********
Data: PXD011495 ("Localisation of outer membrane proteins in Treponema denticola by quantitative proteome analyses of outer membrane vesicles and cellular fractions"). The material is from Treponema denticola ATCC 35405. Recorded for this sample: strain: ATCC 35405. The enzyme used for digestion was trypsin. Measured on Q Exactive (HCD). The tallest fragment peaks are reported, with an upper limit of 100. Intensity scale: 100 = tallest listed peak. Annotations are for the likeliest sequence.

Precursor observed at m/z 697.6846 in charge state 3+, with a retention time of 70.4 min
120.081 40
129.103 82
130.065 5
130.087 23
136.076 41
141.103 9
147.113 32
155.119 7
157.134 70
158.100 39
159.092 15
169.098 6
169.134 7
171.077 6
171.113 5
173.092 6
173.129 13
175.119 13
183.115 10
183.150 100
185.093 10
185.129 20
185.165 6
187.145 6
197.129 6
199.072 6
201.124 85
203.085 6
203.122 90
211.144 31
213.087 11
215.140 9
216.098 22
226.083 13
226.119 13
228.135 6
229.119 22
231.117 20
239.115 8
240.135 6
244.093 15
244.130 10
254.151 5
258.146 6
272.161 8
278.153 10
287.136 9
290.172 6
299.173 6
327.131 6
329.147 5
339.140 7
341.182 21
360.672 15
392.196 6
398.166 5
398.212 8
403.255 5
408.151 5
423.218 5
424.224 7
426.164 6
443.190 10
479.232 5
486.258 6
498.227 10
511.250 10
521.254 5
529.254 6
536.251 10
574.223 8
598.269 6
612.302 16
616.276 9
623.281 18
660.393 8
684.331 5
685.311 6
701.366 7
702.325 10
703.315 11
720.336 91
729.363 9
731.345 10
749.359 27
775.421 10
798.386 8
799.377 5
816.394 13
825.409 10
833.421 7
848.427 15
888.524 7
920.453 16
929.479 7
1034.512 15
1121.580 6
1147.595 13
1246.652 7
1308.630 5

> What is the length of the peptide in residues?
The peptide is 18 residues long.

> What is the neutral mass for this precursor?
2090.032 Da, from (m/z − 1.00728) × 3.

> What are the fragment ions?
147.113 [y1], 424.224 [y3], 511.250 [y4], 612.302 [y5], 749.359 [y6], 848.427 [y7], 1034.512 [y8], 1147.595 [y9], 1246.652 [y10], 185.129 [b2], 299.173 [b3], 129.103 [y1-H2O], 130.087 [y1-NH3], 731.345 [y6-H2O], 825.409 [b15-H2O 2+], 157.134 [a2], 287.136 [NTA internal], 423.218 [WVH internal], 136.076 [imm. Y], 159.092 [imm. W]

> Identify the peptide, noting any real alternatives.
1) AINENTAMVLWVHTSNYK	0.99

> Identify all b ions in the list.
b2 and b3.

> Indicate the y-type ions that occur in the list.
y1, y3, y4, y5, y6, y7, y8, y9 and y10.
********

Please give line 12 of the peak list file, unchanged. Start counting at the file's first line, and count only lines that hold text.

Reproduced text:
158.100 39